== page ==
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Veronique de Turenne

The fade

The southern California coast has begun to reclaim its true hue...

April 2:

green greener greenest ever

April 24:

the fade


There's the Labradoodle, the Goldendoodle and (I wish I was making this up) the Cockerdoodle, but here we have the honor of living with a wackadoodle.

oh walter

Cloud cover

fog rolls out

Catching up from a few days ago, when the fog kept us cool and atmospheric.

Signs of Saturday: The doctor is in

puppy doctor

Here kitty kitty kitty

mountain lion

A friend sent me this photo she took yesterday as a mountain lion strolled through her community in the Santa Monica mountains. She said that just moments before, the LA County Sheriffs had been driving along Mulholland Highway, using a bullhorn to warn residents that the big cat was nearby. Not sure whether you can tell -- it's a cell phone shot from a distance -- but the mountain lion's wearing a geocollar, so its every movement was being tracked.

tbt: I miss the smell of drywall in the morning

It's been nearly three years since the last remodel and I confess I'm beyond antsy. As I wait (and wait and wait) for the next project, looking back at the last one will have to do.

those lights!

AFTER: kitchen to back of house

kitchen before

kitchen after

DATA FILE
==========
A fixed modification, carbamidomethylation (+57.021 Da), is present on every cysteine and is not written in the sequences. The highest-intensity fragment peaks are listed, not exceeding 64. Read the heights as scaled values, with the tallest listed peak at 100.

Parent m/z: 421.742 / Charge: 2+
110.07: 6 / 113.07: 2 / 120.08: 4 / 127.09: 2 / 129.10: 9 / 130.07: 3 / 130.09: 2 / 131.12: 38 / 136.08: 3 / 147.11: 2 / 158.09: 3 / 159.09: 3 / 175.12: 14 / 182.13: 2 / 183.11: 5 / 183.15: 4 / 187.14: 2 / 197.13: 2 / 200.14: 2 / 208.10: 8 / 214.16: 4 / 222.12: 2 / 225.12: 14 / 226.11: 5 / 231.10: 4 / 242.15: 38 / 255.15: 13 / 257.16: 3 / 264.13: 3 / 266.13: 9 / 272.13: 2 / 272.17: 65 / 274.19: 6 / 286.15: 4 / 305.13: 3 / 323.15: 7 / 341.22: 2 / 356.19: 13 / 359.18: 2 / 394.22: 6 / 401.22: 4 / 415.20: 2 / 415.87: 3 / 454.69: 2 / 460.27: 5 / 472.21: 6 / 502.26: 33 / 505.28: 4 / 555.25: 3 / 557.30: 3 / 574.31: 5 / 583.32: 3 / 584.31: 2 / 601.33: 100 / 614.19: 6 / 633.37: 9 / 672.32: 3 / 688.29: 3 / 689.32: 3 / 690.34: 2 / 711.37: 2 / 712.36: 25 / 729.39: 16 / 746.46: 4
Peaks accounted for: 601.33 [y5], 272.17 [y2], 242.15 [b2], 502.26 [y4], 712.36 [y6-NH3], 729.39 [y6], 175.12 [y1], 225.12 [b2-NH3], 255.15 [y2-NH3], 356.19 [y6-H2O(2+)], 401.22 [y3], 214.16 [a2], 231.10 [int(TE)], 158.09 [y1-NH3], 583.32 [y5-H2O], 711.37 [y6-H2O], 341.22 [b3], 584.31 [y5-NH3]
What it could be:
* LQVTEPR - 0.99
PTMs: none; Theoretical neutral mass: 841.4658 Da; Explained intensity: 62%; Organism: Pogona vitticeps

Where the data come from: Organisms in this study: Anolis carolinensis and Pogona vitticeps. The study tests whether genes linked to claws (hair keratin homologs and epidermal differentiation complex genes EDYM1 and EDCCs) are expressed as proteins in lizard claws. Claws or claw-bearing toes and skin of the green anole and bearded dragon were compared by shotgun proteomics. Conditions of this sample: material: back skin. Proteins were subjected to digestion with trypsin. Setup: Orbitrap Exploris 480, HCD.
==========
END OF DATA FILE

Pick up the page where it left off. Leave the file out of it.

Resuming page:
Little frog?

Ranunculus -- an ugly word for a pretty flower. Wikipedia says it's 'late Latin' for 'little frog'. Whatever, it takes my mind straight to carbuncle, which sounds just like how it looks.

Beautiful ranunculus, you deserve better.



gold and layers

Are the trees of Southern California doomed?

the squirrel sycamore

I generally expect to find the worst news of each day in the National sections of our valiant newspapers as Constitutional norms creak and strain under the non-stop assault from the junta in the White House, abetted by a near-dormant Congress that refuses to check or balance the escalating abuses.

How naive.

This difficult story by Louis Sahagun in the LA Times about the swift and perhaps irreversible demise of the urban canopies of Southern California breaks your heart from an entirely new direction.

The trees that shade, cool and feed people from Ventura County to the Mexican border are dying so fast that within a few years it's possible the region will look, feel, sound and smell much less pleasant than it does now.

"We're witnessing a transition to a post-oasis landscape in Southern California," says Greg McPherson, a supervisory research forester with the U.S. Forest Service who has been studying what he and others call an unprecedented die-off of the trees greening Southern California's parks, campuses and yards.


Among the hardest-hit native species of urban trees are California sycamores, typically found along streams and commonly used as shade and street trees in places such as Griffith Park and along downtown's Wilshire Boulevard.

"Here's the sad news about sycamores," said Akif Eskalen, a plant pathologist at the University of California, Riverside. "If we cannot control the shot hole borer, it will kill all the sycamores in California. And when they're done with sycamores, they'll move to other trees."

Fair warning -- video on the page is annoyingly on auto-play.

It's just so beautiful right now.

mulholland highway

Monday morning classic

Let's soothe that spikey sugar hangover with some infinite blue.

infinite blue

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